Diplomado en Gerencia en Administracion Publica ONU
Diplomado en Coaching Ejecutivo ONU( 
 CEL: 93934521
Santiago- Chile
Soliciten nuestros cursos de capacitación  y consultoría en GERENCIA ADMINISTRACION PUBLICA -LIDERAZGO -  GESTION DEL CONOCIMIENTO - RESPONSABILIDAD SOCIAL EMPRESARIAL – LOBBY – COACHING EMPRESARIAL-ENERGIAS RENOVABLES   ,  asesorías a nivel nacional e  internacional y están disponibles  para OTEC Y OTIC en Chile

Friday, April 27, 2012

Why the African Oil Connection is Still So Attractive

Why the African Oil Connection is Still So Attractive

by | published April 27th, 2012

After almost two weeks, Marina and I will be flying back home to Pittsburgh on Sunday.

It was relaxing… mostly.

Earlier this week, we were dealing with brush fires. This is the season for it in the Bahamas. March and April are dry months, just before the rains that will be coming down for most of May.

But the primary culprit behind the fires down here is a very irritating one – beer bottles thrown in the scrub by partygoers. Some explode from the heat. But whether intact or in pieces, they magnify the sun's rays and start fires all over the island.

I'll shortly be dealing with another kind of brush fire. There will be a quick turnaround period between our landing in Pittsburgh at 8 pm on Sunday and my 6 am flight out to Houston the next morning.

I'll be attending a meeting on West .

In Houston, I will be meeting with officials of the Nigerian National Oil Company and the Nigerian government. This has become the normal way my official advisories take place these days – an initial session in the U.S. and then follow-up advisories in the home capital on more substantive matters.

But this situation is a little different. Normally, it is the U.S. State Department that initiates such contacts. This time, given the political difficulties of a nation that seems forever teetering on civil war, the request comes from the Nigerians directly.

There are three reasons why this country remains one of the most difficult in which to conduct business. The first addresses security amidst regional differences and a delta region that is a tinder box of revolution, secession, tribal warfare, and flat out criminal activity. It is hot, sticky, bug-infested, and dangerous…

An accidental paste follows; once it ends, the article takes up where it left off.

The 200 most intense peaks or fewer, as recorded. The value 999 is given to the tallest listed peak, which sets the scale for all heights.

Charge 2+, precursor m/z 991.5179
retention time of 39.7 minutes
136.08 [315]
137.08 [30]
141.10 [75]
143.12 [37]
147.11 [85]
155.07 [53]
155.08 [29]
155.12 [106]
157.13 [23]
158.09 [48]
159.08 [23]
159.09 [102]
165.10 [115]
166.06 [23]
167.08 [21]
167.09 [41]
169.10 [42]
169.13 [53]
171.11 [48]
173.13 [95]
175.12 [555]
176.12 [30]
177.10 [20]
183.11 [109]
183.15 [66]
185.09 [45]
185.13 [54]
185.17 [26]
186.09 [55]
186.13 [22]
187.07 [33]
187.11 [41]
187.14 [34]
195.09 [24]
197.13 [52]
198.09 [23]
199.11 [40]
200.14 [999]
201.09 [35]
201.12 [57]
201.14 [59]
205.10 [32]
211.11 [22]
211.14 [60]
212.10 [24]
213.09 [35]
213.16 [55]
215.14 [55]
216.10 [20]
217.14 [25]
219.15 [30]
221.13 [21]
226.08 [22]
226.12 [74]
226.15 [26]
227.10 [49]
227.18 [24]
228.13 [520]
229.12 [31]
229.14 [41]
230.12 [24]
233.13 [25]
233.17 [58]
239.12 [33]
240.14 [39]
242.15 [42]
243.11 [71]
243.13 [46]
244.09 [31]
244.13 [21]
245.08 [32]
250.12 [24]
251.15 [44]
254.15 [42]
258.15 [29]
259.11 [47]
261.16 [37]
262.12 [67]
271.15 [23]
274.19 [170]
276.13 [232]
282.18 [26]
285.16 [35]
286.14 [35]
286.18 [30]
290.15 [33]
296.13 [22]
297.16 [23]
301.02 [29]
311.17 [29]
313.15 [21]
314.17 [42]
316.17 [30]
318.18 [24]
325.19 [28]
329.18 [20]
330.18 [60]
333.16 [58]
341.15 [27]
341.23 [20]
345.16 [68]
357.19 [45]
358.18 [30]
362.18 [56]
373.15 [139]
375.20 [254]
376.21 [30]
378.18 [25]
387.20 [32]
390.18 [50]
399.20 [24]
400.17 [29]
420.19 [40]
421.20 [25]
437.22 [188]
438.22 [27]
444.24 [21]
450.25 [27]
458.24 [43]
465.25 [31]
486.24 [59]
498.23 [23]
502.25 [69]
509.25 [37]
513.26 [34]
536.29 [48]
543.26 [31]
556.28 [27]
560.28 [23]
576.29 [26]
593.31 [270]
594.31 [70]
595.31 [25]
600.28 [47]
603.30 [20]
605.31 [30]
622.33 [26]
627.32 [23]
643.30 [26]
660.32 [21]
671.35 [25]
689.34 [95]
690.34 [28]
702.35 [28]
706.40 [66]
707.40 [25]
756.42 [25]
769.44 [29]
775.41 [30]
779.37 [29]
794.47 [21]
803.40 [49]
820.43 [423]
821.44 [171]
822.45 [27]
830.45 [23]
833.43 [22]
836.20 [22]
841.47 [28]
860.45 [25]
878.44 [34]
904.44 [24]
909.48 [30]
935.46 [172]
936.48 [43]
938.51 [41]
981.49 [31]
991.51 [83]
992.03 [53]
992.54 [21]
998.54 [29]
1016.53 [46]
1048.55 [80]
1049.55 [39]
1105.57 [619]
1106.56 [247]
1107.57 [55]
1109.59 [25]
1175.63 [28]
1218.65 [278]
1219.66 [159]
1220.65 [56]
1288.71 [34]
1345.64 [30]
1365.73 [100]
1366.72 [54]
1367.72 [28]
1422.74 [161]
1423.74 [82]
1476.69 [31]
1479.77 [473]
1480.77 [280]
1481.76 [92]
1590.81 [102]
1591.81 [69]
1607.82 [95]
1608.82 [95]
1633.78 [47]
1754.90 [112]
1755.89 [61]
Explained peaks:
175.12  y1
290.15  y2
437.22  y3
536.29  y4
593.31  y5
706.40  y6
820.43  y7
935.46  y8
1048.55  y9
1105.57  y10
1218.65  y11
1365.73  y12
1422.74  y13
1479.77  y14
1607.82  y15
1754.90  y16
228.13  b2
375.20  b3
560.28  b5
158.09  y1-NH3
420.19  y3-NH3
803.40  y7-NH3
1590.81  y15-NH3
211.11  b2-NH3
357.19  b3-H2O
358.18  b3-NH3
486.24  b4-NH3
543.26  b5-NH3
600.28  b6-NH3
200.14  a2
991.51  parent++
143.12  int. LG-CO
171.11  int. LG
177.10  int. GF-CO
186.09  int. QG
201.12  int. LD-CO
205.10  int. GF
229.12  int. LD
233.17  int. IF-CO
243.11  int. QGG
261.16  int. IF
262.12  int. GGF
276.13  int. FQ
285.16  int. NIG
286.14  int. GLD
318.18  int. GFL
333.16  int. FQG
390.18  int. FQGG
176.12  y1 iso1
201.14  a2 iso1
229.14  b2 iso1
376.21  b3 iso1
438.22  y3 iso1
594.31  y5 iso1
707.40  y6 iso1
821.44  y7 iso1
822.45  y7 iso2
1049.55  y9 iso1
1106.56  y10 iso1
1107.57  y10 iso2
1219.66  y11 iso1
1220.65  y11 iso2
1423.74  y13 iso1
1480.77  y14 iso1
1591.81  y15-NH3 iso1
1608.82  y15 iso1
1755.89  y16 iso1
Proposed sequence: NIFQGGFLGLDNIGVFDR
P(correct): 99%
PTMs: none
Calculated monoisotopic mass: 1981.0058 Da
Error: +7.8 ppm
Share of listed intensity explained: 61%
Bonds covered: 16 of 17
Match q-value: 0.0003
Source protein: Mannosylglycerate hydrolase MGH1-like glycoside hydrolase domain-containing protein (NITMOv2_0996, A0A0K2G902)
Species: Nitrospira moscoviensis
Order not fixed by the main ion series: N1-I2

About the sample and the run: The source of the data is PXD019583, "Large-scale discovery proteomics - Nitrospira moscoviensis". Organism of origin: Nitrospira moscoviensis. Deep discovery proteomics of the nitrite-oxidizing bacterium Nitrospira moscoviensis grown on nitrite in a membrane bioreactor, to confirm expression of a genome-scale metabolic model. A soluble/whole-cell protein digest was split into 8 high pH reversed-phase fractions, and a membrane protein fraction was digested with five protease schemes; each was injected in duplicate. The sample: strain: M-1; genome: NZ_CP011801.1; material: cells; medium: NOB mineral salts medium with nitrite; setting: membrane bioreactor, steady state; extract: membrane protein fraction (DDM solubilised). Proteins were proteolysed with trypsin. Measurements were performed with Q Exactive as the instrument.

But it holds a great deal of light, sweet crude.

Such oil is highly desired these days. There is little of it left worldwide. It requires less processing, since it does not have much sulfur to remove or weight to thin out.

And that increases profit margins.

Still, it also guarantees competition, political intrigue, and ecological damage, along with kidnappings of company personnel, attacks on rigs and pipelines, inter-village conflict, and even the occasional revenge homicide.

The second factor making life difficult for oil extraction in Nigeria is the corruption. We're talking about one of the most corrupt nations on the planet. There are laws on the books, plenty of them. But they are regularly ignored by officials who see an easy opportunity to make a lot of money for themselves.

A Nigerian newspaper editor summed it up a while back by telling me (in all seriousness), "If the amount of the bribe is less than $10 million U.S., it isn't even worth the newspaper space to report it. We would also need to double the size of a daily edition to cover them all."

Third is the criminal factor. Whenever there is a great deal of money available, that attracts fraud, deception, and worse, especially when it is a developing country with deep-seated historical divisions.